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Behrend talks advocacy at Dinner for Six

Photo By: Alex Bell/The Behrend Beacon


Alex Bell, News Editor

This year’s celebration of Dinner for Six, a Thanksgiving like event put on by Behrend drew a sizable amount of students, faculty, and community members. The event which has been held annually for the past 5 year raises food for surrounding charities. This year the event went above and beyond, surpassing every previous record, accumulating over 2,000 pounds of canned and non-perishable goods for The Second Harvest Food Bank.

Dinner for Six has been growing continually each year surpassing each past year in donations. Organizations on campus have also been showing more interest in the event as the event becomes a staple on Behrends campus. The sorority Alpha Sigma Alpha brought in 38 bags of food themselves through the Can Castle event, the most out of any organization on campus.

The event not only brought tangible donations but also provided a platform for those doing work in the community to bring relevant information to the attention of students and other community members. This year, Mike Jaruszewicz, a representative from United Way, came to speak during the dinner. United Way is a group of non-profits which function together, giving them more resources than individual charities. Jaruszewicz discussed his most recent project called United Way Community Schools, they are not actually schools in and of themselves, but rather programs placed within the school. Several have been established in the Erie County area already, and excitement has been expressed by United Way for the plans to expand the program. These new installments will be able to provide students with all kinds of services such as programs that handle mental health and physical health along with other programs that will deal with physical needs. The programs can also provide needed items like winter jackets, food, or other basic necessities.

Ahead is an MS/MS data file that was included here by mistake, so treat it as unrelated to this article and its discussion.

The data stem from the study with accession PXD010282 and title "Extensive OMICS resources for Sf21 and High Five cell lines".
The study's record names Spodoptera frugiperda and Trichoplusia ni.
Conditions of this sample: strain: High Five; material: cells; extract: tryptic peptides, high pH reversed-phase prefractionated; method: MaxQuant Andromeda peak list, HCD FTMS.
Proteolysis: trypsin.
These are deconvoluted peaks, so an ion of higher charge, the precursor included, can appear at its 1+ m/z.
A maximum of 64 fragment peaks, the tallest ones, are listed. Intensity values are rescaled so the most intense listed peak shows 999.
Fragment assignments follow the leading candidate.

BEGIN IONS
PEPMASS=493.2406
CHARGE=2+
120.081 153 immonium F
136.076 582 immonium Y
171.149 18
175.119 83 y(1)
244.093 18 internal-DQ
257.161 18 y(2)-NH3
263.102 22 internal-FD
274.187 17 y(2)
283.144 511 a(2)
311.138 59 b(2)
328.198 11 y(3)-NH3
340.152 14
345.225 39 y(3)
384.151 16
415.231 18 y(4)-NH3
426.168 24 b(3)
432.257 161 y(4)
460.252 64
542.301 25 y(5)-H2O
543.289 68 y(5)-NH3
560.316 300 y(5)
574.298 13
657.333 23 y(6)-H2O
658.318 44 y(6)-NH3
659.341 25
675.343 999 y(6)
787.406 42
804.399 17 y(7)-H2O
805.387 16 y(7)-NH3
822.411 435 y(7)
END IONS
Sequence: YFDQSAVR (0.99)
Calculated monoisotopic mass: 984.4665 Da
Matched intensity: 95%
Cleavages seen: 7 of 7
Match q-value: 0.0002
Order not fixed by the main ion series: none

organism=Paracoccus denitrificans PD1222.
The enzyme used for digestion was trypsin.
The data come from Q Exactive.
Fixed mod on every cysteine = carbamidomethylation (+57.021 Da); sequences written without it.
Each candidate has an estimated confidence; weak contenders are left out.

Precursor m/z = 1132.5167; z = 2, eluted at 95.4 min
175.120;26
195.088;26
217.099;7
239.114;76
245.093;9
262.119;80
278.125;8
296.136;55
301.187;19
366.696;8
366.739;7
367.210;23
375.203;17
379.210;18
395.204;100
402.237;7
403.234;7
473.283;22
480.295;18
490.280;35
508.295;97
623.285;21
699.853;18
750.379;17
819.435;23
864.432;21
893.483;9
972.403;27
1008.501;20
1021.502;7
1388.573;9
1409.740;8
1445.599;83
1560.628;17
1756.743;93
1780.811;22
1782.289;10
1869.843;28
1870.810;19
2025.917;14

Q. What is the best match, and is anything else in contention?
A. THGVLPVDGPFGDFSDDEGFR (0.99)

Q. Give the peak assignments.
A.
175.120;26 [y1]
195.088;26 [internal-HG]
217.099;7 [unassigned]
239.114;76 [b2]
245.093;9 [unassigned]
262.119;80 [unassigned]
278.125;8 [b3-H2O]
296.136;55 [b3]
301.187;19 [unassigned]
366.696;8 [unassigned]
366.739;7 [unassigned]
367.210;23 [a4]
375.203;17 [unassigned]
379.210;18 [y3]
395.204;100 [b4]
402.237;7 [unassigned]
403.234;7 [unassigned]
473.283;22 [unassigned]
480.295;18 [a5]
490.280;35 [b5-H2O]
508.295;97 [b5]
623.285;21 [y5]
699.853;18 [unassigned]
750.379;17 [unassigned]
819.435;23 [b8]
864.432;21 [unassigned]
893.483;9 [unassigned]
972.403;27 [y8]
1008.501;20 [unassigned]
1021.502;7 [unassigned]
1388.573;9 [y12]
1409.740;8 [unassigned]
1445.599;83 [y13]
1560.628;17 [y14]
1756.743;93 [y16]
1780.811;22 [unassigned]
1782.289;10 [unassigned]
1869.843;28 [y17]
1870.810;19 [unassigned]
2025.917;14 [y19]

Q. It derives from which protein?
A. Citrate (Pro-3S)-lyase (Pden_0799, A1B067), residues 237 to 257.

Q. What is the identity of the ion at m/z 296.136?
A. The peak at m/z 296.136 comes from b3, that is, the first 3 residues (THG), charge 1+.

“The needs of those students and those communities are different,” said Jaruszewicz. He explained that no two “community schools” would be identical because they are designed to provide incredibly specific help based on communities as a whole as well as individual members within them. “Everyone has a role to play. The end result is a more sufficient community,” said Jaruszewicz.

According to Jaruszewicz, there are more than 7,500 of these “community schools” across the country. While each program is different, several have been able to make a powerful impact in different areas of the community. Many of the programs create a bridge between members of the area and non-profits, but these “community schools” also connect community members to students in a way unseen previously. Jaruszewicz stated that Penn State Behrend had a heavy hand in the creation and operation of the mentoring program introduced through Behrends C.O.R.E. and the “community school” in Iroquois county. Which provides the students of each school a bond that they would not have had without the program.